Americans love their vacations — but not many are taking them.
A study by job and recruitment website Glassdoor proves that despite 96% of American workers reporting that vacation time is important to them, there’s an overwhelming amount of “workers guilt” that keeps hard-working employees from taking the vacations they deserve.
Of course, not everyone has the option to take time off. In Alabama, business owners are not required to offer workers paid vacation or leave, including unpaid leave. Despite this, many workers who do receive vacation days still do not take advantage of them.
The numbers are disheartening. Only 23% of workers around the country took their full vacation day allotment in 2016, 10% took between 76%-99%, 16% spent 51%-75% of their vacation bank, and 23% used only 1%-25%. A full 9% didn’t take any vacation at all.
This means that the same number of people took vacations as those who barely took one-fourth of what was given to them.
Why do so many people forfeit their vacations every year, when 37% of families say that vacations are the one activity that makes their family the happiest? According to CNBC, its simply because these employees feel bad tearing themselves away from the office.
Dubbed “workers guilt,” this is a phenomenon that is getting worse every year, especially as the year goes on. Not only do some employees forget to take a vacation as the year goes on, when it comes to taking their vacation days, many feel so swamped during the last quarter of the year and they feel it is almost impossible to leave at all.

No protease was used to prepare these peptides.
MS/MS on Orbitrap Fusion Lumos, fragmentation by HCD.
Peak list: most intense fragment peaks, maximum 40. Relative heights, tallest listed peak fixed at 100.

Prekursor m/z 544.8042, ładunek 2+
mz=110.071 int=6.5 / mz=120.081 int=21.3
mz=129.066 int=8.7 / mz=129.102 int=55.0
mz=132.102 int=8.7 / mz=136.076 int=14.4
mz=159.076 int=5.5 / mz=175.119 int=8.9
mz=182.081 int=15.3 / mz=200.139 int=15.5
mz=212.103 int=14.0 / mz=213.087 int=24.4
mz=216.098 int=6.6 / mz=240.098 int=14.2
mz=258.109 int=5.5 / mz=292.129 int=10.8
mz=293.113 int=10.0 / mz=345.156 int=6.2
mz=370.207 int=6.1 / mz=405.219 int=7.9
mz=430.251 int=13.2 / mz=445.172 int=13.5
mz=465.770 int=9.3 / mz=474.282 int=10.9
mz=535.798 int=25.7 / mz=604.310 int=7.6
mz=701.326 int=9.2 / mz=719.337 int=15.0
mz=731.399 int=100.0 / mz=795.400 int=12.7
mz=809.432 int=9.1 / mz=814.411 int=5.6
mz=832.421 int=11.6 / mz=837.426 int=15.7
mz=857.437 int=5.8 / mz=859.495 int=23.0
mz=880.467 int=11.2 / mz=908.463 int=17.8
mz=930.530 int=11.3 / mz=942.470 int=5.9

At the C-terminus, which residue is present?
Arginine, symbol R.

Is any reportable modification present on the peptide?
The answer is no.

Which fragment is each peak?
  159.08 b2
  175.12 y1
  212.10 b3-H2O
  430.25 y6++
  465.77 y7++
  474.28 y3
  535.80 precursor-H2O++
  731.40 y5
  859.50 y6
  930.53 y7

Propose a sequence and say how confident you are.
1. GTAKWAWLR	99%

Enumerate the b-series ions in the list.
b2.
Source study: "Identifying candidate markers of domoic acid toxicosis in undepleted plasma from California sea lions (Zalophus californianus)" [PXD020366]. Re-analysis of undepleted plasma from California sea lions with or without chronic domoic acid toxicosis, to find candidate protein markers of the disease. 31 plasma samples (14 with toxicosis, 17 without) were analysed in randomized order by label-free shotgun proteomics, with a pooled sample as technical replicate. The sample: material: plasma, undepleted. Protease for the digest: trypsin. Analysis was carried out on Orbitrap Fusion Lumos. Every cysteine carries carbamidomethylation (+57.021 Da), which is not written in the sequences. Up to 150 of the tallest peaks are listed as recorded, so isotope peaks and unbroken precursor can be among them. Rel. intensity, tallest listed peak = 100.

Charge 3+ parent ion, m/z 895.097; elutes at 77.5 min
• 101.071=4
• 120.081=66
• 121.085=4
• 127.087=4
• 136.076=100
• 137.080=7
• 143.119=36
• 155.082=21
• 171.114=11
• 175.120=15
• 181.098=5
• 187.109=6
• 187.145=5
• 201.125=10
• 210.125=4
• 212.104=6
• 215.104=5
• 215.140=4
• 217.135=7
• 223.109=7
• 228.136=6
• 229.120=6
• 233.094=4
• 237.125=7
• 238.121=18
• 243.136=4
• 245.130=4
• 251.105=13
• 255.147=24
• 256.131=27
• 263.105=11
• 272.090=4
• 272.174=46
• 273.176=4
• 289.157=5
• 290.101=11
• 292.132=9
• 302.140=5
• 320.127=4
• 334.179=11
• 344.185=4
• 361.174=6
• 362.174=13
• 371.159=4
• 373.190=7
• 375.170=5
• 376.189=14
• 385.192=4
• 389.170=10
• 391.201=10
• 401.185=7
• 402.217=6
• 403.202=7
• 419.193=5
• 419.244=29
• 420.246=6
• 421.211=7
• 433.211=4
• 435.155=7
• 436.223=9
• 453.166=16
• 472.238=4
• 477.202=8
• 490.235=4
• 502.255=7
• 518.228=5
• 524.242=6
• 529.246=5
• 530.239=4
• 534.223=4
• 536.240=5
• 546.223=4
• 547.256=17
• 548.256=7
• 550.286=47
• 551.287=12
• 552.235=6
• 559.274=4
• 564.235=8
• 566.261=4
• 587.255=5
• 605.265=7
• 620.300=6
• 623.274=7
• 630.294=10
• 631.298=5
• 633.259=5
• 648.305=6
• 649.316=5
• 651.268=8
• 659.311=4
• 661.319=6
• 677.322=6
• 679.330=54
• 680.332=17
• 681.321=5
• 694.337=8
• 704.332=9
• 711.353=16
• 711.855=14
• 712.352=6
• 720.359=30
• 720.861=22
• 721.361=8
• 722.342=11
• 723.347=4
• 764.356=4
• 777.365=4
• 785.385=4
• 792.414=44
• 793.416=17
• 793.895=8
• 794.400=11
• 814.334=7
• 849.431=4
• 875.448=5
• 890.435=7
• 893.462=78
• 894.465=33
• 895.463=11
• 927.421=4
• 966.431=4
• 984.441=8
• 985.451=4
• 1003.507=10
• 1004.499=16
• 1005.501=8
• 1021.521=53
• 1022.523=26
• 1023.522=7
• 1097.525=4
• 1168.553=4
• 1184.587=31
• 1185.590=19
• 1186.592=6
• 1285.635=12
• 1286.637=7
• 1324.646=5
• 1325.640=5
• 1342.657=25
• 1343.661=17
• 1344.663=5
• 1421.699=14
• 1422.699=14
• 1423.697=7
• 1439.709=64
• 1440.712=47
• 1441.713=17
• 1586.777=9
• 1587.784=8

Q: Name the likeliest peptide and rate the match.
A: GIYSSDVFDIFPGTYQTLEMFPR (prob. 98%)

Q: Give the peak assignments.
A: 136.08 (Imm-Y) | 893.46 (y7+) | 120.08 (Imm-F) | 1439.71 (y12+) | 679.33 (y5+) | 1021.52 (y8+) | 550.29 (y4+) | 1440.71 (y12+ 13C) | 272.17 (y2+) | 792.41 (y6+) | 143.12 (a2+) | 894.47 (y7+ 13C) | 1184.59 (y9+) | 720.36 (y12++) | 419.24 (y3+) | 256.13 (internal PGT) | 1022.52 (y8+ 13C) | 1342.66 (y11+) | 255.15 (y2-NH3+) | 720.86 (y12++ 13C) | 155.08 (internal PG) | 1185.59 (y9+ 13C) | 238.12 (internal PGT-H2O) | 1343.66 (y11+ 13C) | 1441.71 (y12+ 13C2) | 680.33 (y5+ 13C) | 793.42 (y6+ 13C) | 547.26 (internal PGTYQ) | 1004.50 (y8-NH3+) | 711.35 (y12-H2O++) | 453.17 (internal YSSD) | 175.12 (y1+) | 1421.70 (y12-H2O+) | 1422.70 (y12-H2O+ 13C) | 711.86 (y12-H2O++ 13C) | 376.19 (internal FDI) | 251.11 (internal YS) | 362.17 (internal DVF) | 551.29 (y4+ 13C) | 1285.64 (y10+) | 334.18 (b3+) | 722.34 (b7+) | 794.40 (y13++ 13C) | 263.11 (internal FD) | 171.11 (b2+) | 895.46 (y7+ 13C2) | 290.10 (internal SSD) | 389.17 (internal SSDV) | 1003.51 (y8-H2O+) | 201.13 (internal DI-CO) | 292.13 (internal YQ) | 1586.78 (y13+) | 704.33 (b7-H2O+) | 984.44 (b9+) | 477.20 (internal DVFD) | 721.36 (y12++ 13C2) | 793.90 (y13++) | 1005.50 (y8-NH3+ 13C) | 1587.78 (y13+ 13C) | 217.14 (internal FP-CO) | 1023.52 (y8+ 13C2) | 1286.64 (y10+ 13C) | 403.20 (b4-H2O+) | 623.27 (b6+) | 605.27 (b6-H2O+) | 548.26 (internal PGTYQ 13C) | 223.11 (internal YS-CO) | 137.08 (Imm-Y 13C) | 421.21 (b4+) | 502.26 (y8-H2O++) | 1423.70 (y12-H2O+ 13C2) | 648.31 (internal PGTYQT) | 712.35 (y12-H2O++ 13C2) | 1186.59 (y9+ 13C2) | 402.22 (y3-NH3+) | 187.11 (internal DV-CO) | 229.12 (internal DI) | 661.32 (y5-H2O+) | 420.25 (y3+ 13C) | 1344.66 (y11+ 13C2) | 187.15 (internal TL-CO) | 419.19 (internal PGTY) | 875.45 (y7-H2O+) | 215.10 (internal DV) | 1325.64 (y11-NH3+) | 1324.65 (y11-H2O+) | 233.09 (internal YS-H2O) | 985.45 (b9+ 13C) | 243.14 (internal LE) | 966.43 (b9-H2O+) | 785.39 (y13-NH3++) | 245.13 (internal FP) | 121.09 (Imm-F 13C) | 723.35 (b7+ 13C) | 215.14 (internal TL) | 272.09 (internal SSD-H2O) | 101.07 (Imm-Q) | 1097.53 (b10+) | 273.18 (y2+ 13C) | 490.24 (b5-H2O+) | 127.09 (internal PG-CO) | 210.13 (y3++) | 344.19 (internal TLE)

All of these missed vacation days don’t just add up to missed opportunities, but a staggering loss in benefits. Project: Time Off, a group sponsored by the U.S. Travel Association, reported that an incredible 206 million vacation days were lost in 2016. This added up to about $66.4 billion in lost benefits as the days were non-transferable.
CNBC goes on to explain that forfeiting vacations isn’t the only sign that workers guilt is taking over. Europ Assistance, a travel insurance network, reports to CNBC that when Americans do leave the office, they take shorter trips. For instance, the average vacation was only 1.4 weeks in 2017, down from 1.6 weeks in 2016.
Travel experts are worried that not taking vacations can have severe repercussions on today’s workforce. Numerous studies have proven that taking time off can help a person function better in the office and going without can cause exhaustion, a dip in productivity, and feelings of overall unhappiness.
Allison Gabriel, an assistant professor of management at Virginia Commonwealth University, explained to Entrepreneur:
“There is a lot of research that says we have a limited pool of cognitive resources. When you are constantly draining your resources, you are not being as productive as you can be. If you get depleted, we see performance decline. You’re able to persist less and have trouble solving tasks.”
So, go and take that PTO before it is too late. Your mind, family, and boss will thank you.